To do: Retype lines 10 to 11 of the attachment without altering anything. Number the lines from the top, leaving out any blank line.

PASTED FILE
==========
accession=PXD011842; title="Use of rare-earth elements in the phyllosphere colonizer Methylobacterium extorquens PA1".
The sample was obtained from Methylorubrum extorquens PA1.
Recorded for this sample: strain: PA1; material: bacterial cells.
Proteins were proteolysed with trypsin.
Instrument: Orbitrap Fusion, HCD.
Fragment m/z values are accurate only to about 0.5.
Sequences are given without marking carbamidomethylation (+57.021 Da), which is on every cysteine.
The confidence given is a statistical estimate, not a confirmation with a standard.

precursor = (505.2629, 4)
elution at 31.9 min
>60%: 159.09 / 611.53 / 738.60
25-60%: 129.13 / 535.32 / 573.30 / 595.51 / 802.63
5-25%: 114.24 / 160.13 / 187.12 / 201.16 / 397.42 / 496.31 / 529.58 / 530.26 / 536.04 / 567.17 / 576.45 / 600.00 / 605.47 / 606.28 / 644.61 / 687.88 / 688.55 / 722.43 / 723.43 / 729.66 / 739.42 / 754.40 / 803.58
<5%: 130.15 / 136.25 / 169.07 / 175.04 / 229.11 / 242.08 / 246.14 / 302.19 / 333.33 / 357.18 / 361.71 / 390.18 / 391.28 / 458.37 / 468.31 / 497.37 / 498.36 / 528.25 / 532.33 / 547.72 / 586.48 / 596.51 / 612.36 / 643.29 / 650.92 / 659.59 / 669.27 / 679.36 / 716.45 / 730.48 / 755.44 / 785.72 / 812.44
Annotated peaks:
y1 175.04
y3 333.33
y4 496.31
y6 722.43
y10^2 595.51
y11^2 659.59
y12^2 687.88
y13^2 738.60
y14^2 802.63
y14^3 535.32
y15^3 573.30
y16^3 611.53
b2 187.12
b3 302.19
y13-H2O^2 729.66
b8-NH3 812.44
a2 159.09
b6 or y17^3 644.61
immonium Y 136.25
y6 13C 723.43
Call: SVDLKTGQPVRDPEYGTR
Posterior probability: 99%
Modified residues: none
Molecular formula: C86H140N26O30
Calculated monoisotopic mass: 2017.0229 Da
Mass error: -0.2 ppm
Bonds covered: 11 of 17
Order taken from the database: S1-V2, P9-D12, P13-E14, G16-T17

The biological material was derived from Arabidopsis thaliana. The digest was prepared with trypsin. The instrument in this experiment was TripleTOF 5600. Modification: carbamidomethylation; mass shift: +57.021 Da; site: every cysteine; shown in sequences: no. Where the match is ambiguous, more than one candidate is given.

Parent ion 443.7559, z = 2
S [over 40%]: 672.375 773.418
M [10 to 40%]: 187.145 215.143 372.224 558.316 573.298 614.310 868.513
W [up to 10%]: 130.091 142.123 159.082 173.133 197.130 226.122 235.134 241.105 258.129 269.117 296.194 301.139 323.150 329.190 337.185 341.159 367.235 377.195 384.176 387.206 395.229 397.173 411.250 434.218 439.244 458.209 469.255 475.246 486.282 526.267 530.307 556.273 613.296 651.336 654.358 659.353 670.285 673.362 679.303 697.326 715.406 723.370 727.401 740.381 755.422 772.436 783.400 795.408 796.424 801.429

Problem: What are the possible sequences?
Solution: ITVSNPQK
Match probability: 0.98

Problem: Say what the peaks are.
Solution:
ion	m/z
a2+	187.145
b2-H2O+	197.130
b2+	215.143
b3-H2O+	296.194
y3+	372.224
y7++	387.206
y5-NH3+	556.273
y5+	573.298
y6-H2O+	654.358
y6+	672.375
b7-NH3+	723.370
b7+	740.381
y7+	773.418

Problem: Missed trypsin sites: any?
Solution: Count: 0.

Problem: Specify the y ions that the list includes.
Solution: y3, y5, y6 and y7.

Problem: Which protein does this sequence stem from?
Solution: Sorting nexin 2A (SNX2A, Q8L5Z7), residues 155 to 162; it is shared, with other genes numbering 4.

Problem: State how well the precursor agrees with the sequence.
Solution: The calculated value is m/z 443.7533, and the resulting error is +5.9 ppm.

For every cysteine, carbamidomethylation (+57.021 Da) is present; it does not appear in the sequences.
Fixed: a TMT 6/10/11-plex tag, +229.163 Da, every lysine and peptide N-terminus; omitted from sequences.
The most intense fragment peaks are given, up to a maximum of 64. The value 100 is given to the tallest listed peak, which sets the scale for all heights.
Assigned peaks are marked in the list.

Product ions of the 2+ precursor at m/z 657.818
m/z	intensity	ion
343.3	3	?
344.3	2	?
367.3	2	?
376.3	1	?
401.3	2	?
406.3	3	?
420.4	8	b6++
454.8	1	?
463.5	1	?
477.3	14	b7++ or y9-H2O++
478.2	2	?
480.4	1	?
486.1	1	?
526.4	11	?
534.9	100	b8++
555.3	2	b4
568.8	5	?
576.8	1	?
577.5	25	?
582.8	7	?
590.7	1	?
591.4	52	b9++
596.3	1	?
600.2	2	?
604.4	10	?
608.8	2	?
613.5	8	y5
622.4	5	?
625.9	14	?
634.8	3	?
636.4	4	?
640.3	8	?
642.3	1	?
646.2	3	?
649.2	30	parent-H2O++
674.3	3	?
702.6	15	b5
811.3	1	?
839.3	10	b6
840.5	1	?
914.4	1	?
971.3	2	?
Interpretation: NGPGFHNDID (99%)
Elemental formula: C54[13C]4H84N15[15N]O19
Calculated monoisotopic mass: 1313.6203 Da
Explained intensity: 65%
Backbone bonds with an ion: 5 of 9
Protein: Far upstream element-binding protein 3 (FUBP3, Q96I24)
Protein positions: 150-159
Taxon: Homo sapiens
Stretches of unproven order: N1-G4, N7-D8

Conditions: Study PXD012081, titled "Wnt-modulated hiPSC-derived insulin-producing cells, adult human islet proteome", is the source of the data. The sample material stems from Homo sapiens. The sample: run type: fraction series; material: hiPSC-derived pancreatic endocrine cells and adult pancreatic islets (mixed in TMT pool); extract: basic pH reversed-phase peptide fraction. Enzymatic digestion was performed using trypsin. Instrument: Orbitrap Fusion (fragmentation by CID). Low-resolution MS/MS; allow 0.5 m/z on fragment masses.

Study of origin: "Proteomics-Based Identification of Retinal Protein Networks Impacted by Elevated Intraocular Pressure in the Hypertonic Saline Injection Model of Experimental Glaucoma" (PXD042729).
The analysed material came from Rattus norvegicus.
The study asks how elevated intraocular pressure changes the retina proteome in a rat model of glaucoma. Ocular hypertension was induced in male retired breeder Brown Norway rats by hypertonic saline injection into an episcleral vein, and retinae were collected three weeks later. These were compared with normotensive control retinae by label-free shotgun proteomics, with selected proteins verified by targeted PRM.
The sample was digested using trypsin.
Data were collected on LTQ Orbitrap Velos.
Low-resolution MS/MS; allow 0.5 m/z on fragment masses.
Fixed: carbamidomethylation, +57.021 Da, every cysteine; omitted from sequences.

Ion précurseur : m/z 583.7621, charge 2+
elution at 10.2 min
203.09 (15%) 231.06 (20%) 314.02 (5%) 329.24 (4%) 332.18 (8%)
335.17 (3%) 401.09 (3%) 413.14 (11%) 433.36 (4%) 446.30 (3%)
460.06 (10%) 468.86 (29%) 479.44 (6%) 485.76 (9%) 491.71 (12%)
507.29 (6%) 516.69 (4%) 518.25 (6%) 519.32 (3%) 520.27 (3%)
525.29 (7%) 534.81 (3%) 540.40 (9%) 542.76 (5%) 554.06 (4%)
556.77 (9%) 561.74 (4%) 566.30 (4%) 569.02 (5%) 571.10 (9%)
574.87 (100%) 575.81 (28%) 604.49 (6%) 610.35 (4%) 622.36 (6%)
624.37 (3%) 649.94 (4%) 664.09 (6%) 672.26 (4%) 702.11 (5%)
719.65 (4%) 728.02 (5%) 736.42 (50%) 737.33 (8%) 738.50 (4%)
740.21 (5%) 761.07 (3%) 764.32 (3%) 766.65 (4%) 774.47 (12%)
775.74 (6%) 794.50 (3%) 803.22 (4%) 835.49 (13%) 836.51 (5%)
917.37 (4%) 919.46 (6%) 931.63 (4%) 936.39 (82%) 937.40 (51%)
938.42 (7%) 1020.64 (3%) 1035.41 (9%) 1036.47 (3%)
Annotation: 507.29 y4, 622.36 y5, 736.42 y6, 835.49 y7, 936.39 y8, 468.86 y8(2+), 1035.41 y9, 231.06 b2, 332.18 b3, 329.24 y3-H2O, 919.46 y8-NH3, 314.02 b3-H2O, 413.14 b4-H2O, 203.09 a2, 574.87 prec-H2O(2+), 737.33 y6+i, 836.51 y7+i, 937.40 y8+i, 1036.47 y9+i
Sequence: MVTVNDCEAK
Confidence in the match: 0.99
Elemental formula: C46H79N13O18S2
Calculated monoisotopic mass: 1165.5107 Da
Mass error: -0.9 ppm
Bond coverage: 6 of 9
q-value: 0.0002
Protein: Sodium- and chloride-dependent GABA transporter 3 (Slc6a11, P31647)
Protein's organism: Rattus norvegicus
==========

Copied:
elution at 31.9 min
>60%: 159.09 / 611.53 / 738.60